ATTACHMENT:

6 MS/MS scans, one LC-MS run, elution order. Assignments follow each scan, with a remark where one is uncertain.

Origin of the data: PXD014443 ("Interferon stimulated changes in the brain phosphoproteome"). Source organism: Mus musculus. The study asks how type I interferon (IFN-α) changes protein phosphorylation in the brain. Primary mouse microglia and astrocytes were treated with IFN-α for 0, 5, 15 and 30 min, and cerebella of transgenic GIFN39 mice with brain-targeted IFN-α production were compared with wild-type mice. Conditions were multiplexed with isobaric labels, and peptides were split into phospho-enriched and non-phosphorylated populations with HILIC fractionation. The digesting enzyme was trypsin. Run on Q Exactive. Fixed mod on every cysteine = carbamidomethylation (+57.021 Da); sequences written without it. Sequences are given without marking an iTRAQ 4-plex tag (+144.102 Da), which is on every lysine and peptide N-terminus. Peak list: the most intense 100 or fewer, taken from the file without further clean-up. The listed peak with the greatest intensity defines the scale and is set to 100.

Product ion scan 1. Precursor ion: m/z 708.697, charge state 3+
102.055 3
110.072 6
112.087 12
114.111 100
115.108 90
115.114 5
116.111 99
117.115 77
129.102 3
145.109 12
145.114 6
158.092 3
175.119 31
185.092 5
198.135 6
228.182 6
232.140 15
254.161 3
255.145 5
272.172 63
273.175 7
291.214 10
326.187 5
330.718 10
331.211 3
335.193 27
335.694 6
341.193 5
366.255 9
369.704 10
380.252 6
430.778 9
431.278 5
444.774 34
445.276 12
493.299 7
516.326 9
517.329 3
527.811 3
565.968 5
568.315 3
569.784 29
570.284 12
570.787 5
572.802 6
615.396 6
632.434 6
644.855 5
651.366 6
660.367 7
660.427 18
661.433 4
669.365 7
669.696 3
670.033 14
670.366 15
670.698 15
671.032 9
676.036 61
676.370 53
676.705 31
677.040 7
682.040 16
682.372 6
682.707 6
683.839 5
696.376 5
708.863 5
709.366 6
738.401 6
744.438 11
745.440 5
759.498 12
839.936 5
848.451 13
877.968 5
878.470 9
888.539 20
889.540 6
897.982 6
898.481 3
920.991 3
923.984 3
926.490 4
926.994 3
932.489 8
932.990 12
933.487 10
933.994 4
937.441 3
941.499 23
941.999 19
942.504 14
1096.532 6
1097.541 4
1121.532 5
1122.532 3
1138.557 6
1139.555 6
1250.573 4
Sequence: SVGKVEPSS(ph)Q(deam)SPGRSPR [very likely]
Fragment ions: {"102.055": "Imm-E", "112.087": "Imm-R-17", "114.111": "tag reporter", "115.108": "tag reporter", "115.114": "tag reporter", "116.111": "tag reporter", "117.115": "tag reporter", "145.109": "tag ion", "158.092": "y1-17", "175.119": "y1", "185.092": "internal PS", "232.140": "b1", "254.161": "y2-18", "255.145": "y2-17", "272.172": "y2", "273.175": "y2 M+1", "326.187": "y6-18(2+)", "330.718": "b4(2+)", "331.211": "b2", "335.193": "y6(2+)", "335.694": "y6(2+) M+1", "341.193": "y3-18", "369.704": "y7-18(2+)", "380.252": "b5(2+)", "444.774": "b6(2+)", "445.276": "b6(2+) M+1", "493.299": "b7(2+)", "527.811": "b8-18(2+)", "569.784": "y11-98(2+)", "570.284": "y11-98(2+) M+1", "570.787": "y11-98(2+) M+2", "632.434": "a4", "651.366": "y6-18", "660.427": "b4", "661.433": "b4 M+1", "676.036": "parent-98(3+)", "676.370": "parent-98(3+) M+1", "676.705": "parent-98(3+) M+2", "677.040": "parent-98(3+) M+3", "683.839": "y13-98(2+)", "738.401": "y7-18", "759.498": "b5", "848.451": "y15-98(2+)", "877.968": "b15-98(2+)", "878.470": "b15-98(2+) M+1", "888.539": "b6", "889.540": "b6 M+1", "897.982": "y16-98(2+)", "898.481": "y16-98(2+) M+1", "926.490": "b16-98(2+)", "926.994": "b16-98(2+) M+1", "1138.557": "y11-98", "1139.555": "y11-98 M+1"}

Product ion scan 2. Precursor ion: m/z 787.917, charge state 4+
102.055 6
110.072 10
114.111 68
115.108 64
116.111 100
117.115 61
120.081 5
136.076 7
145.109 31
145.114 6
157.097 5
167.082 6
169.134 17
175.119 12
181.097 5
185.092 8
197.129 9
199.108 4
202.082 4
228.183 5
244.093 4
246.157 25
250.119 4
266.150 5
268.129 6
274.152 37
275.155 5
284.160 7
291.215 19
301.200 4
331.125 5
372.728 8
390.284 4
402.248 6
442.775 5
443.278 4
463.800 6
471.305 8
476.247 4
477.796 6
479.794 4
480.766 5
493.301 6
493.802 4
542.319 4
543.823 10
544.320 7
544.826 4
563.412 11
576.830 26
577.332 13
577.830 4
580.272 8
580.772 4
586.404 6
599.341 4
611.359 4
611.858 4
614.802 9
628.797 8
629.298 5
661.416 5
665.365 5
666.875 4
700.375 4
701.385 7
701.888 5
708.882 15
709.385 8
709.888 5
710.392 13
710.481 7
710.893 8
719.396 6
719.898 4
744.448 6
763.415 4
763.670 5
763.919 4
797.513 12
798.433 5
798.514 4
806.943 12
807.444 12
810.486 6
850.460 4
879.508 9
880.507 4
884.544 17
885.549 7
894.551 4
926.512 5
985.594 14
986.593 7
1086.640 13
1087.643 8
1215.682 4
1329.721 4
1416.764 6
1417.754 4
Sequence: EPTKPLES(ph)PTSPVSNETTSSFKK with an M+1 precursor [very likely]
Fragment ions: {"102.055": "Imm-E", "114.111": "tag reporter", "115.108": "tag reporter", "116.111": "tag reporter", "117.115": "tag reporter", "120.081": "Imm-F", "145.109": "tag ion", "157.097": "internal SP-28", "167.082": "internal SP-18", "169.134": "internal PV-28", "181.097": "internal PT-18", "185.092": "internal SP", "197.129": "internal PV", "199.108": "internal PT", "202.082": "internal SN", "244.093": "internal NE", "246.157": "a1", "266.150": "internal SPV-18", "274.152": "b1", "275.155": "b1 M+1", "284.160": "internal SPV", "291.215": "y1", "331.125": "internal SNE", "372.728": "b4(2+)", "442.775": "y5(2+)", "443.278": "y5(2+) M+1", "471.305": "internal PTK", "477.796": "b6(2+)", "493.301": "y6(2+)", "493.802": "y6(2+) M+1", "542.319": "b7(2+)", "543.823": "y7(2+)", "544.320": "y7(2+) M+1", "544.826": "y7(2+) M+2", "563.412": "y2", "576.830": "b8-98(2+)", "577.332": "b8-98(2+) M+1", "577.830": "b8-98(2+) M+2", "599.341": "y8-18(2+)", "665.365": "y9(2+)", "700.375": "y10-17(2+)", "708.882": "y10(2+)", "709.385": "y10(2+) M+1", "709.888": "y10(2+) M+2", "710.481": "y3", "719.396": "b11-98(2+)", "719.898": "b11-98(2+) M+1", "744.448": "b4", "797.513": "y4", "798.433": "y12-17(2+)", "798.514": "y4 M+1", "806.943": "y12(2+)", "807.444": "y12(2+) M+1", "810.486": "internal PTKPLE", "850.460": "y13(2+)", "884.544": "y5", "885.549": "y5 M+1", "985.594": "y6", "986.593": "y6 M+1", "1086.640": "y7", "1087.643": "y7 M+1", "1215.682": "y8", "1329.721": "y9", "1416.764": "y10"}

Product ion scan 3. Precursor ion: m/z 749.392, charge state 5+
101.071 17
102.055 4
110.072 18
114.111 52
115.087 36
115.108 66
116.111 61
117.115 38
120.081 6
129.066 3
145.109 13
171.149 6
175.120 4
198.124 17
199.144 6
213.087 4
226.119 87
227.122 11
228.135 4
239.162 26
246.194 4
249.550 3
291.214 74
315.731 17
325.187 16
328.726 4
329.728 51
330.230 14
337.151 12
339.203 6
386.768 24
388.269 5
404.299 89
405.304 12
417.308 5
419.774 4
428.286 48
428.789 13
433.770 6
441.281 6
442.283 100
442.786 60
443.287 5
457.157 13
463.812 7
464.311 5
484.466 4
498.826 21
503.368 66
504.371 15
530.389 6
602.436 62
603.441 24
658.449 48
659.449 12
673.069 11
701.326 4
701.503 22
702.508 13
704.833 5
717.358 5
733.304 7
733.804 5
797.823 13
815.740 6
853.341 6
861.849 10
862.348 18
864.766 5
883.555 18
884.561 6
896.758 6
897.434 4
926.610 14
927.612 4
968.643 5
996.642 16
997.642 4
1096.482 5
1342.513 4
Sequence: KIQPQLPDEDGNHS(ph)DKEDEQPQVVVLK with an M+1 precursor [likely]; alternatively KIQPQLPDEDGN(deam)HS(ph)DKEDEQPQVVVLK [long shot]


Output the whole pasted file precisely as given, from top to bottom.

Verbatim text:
6 MS/MS scans, one LC-MS run, elution order. Assignments follow each scan, with a remark where one is uncertain.

Origin of the data: PXD014443 ("Interferon stimulated changes in the brain phosphoproteome"). Source organism: Mus musculus. The study asks how type I interferon (IFN-α) changes protein phosphorylation in the brain. Primary mouse microglia and astrocytes were treated with IFN-α for 0, 5, 15 and 30 min, and cerebella of transgenic GIFN39 mice with brain-targeted IFN-α production were compared with wild-type mice. Conditions were multiplexed with isobaric labels, and peptides were split into phospho-enriched and non-phosphorylated populations with HILIC fractionation. The digesting enzyme was trypsin. Run on Q Exactive. Fixed mod on every cysteine = carbamidomethylation (+57.021 Da); sequences written without it. Sequences are given without marking an iTRAQ 4-plex tag (+144.102 Da), which is on every lysine and peptide N-terminus. Peak list: the most intense 100 or fewer, taken from the file without further clean-up. The listed peak with the greatest intensity defines the scale and is set to 100.

Product ion scan 1. Precursor ion: m/z 708.697, charge state 3+
102.055 3
110.072 6
112.087 12
114.111 100
115.108 90
115.114 5
116.111 99
117.115 77
129.102 3
145.109 12
145.114 6
158.092 3
175.119 31
185.092 5
198.135 6
228.182 6
232.140 15
254.161 3
255.145 5
272.172 63
273.175 7
291.214 10
326.187 5
330.718 10
331.211 3
335.193 27
335.694 6
341.193 5
366.255 9
369.704 10
380.252 6
430.778 9
431.278 5
444.774 34
445.276 12
493.299 7
516.326 9
517.329 3
527.811 3
565.968 5
568.315 3
569.784 29
570.284 12
570.787 5
572.802 6
615.396 6
632.434 6
644.855 5
651.366 6
660.367 7
660.427 18
661.433 4
669.365 7
669.696 3
670.033 14
670.366 15
670.698 15
671.032 9
676.036 61
676.370 53
676.705 31
677.040 7
682.040 16
682.372 6
682.707 6
683.839 5
696.376 5
708.863 5
709.366 6
738.401 6
744.438 11
745.440 5
759.498 12
839.936 5
848.451 13
877.968 5
878.470 9
888.539 20
889.540 6
897.982 6
898.481 3
920.991 3
923.984 3
926.490 4
926.994 3
932.489 8
932.990 12
933.487 10
933.994 4
937.441 3
941.499 23
941.999 19
942.504 14
1096.532 6
1097.541 4
1121.532 5
1122.532 3
1138.557 6
1139.555 6
1250.573 4
Sequence: SVGKVEPSS(ph)Q(deam)SPGRSPR [very likely]
Fragment ions: {"102.055": "Imm-E", "112.087": "Imm-R-17", "114.111": "tag reporter", "115.108": "tag reporter", "115.114": "tag reporter", "116.111": "tag reporter", "117.115": "tag reporter", "145.109": "tag ion", "158.092": "y1-17", "175.119": "y1", "185.092": "internal PS", "232.140": "b1", "254.161": "y2-18", "255.145": "y2-17", "272.172": "y2", "273.175": "y2 M+1", "326.187": "y6-18(2+)", "330.718": "b4(2+)", "331.211": "b2", "335.193": "y6(2+)", "335.694": "y6(2+) M+1", "341.193": "y3-18", "369.704": "y7-18(2+)", "380.252": "b5(2+)", "444.774": "b6(2+)", "445.276": "b6(2+) M+1", "493.299": "b7(2+)", "527.811": "b8-18(2+)", "569.784": "y11-98(2+)", "570.284": "y11-98(2+) M+1", "570.787": "y11-98(2+) M+2", "632.434": "a4", "651.366": "y6-18", "660.427": "b4", "661.433": "b4 M+1", "676.036": "parent-98(3+)", "676.370": "parent-98(3+) M+1", "676.705": "parent-98(3+) M+2", "677.040": "parent-98(3+) M+3", "683.839": "y13-98(2+)", "738.401": "y7-18", "759.498": "b5", "848.451": "y15-98(2+)", "877.968": "b15-98(2+)", "878.470": "b15-98(2+) M+1", "888.539": "b6", "889.540": "b6 M+1", "897.982": "y16-98(2+)", "898.481": "y16-98(2+) M+1", "926.490": "b16-98(2+)", "926.994": "b16-98(2+) M+1", "1138.557": "y11-98", "1139.555": "y11-98 M+1"}

Product ion scan 2. Precursor ion: m/z 787.917, charge state 4+
102.055 6
110.072 10
114.111 68
115.108 64
116.111 100
117.115 61
120.081 5
136.076 7
145.109 31
145.114 6
157.097 5
167.082 6
169.134 17
175.119 12
181.097 5
185.092 8
197.129 9
199.108 4
202.082 4
228.183 5
244.093 4
246.157 25
250.119 4
266.150 5
268.129 6
274.152 37
275.155 5
284.160 7
291.215 19
301.200 4
331.125 5
372.728 8
390.284 4
402.248 6
442.775 5
443.278 4
463.800 6
471.305 8
476.247 4
477.796 6
479.794 4
480.766 5
493.301 6
493.802 4
542.319 4
543.823 10
544.320 7
544.826 4
563.412 11
576.830 26
577.332 13
577.830 4
580.272 8
580.772 4
586.404 6
599.341 4
611.359 4
611.858 4
614.802 9
628.797 8
629.298 5
661.416 5
665.365 5
666.875 4
700.375 4
701.385 7
701.888 5
708.882 15
709.385 8
709.888 5
710.392 13
710.481 7
710.893 8
719.396 6
719.898 4
744.448 6
763.415 4
763.670 5
763.919 4
797.513 12
798.433 5
798.514 4
806.943 12
807.444 12
810.486 6
850.460 4
879.508 9
880.507 4
884.544 17
885.549 7
894.551 4
926.512 5
985.594 14
986.593 7
1086.640 13
1087.643 8
1215.682 4
1329.721 4
1416.764 6
1417.754 4
Sequence: EPTKPLES(ph)PTSPVSNETTSSFKK with an M+1 precursor [very likely]
Fragment ions: {"102.055": "Imm-E", "114.111": "tag reporter", "115.108": "tag reporter", "116.111": "tag reporter", "117.115": "tag reporter", "120.081": "Imm-F", "145.109": "tag ion", "157.097": "internal SP-28", "167.082": "internal SP-18", "169.134": "internal PV-28", "181.097": "internal PT-18", "185.092": "internal SP", "197.129": "internal PV", "199.108": "internal PT", "202.082": "internal SN", "244.093": "internal NE", "246.157": "a1", "266.150": "internal SPV-18", "274.152": "b1", "275.155": "b1 M+1", "284.160": "internal SPV", "291.215": "y1", "331.125": "internal SNE", "372.728": "b4(2+)", "442.775": "y5(2+)", "443.278": "y5(2+) M+1", "471.305": "internal PTK", "477.796": "b6(2+)", "493.301": "y6(2+)", "493.802": "y6(2+) M+1", "542.319": "b7(2+)", "543.823": "y7(2+)", "544.320": "y7(2+) M+1", "544.826": "y7(2+) M+2", "563.412": "y2", "576.830": "b8-98(2+)", "577.332": "b8-98(2+) M+1", "577.830": "b8-98(2+) M+2", "599.341": "y8-18(2+)", "665.365": "y9(2+)", "700.375": "y10-17(2+)", "708.882": "y10(2+)", "709.385": "y10(2+) M+1", "709.888": "y10(2+) M+2", "710.481": "y3", "719.396": "b11-98(2+)", "719.898": "b11-98(2+) M+1", "744.448": "b4", "797.513": "y4", "798.433": "y12-17(2+)", "798.514": "y4 M+1", "806.943": "y12(2+)", "807.444": "y12(2+) M+1", "810.486": "internal PTKPLE", "850.460": "y13(2+)", "884.544": "y5", "885.549": "y5 M+1", "985.594": "y6", "986.593": "y6 M+1", "1086.640": "y7", "1087.643": "y7 M+1", "1215.682": "y8", "1329.721": "y9", "1416.764": "y10"}

Product ion scan 3. Precursor ion: m/z 749.392, charge state 5+
101.071 17
102.055 4
110.072 18
114.111 52
115.087 36
115.108 66
116.111 61
117.115 38
120.081 6
129.066 3
145.109 13
171.149 6
175.120 4
198.124 17
199.144 6
213.087 4
226.119 87
227.122 11
228.135 4
239.162 26
246.194 4
249.550 3
291.214 74
315.731 17
325.187 16
328.726 4
329.728 51
330.230 14
337.151 12
339.203 6
386.768 24
388.269 5
404.299 89
405.304 12
417.308 5
419.774 4
428.286 48
428.789 13
433.770 6
441.281 6
442.283 100
442.786 60
443.287 5
457.157 13
463.812 7
464.311 5
484.466 4
498.826 21
503.368 66
504.371 15
530.389 6
602.436 62
603.441 24
658.449 48
659.449 12
673.069 11
701.326 4
701.503 22
702.508 13
704.833 5
717.358 5
733.304 7
733.804 5
797.823 13
815.740 6
853.341 6
861.849 10
862.348 18
864.766 5
883.555 18
884.561 6
896.758 6
897.434 4
926.610 14
927.612 4
968.643 5
996.642 16
997.642 4
1096.482 5
1342.513 4
Sequence: KIQPQLPDEDGNHS(ph)DKEDEQPQVVVLK with an M+1 precursor [likely]; alternatively KIQPQLPDEDGN(deam)HS(ph)DKEDEQPQVVVLK [long shot]